The Gunk review: Color out of space

The team behind Steamworld Dig is back with a 3D action platformer that's heavy on color and light on compelling gameplay.


Image & Form Games first rose to power on the back of their fantastic work on the Steamworld games. The colorful mining platformers are regarded as some of the better indie games of their generation and many fans have been anxiously waiting on how the development studio would deliver on their move into a 3D action platformer. The Gunk is now ready for primetime and available for Xbox consoles and PC.

Restoring life

The Gunk is a simple tale. It follows the exploits of a pair of intergalactic scrappers in search of their next payday who land on a dark, mysterious planet in search of some precious resources. Rani and Becks are the stars of this show, with their back-and-forth dialogue being used to establish the world and setting beyond what is seen during brief cutscene interludes. The working-class pair are clearly smitten with each other during the game’s opening moments and it quickly becomes clear that their relationship will play a central role in the action.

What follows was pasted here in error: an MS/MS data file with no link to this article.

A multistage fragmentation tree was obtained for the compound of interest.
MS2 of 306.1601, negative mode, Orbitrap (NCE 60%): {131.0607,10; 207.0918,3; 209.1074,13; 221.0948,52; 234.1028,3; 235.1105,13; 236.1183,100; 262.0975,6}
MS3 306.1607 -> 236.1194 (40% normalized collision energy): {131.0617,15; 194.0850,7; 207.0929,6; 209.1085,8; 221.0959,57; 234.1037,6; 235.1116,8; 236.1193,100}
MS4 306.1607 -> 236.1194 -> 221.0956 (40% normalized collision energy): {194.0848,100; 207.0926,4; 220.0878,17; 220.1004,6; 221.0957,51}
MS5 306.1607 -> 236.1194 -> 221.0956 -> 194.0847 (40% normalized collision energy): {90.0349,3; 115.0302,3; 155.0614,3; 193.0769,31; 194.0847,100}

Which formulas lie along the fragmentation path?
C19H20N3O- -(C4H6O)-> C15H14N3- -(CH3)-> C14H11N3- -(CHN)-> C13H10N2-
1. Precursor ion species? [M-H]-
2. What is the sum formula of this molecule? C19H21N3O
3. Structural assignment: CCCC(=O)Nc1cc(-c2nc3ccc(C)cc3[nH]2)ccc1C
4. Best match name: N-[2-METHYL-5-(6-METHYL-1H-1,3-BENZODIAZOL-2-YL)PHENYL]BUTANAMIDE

Upon arriving on the planet, the pair notices that things are dark, dreary, and lifeless. Becks sets the ship down and Rani is in charge of the grunt work on foot. Rani has some special abilities by way of a special glove she refers to as Pumpkin. This glove ultimately becomes a do-it-all device by the journey’s end, but its primary function is the removal of strange, dark gunk that seems to be spread all over the mysterious planet.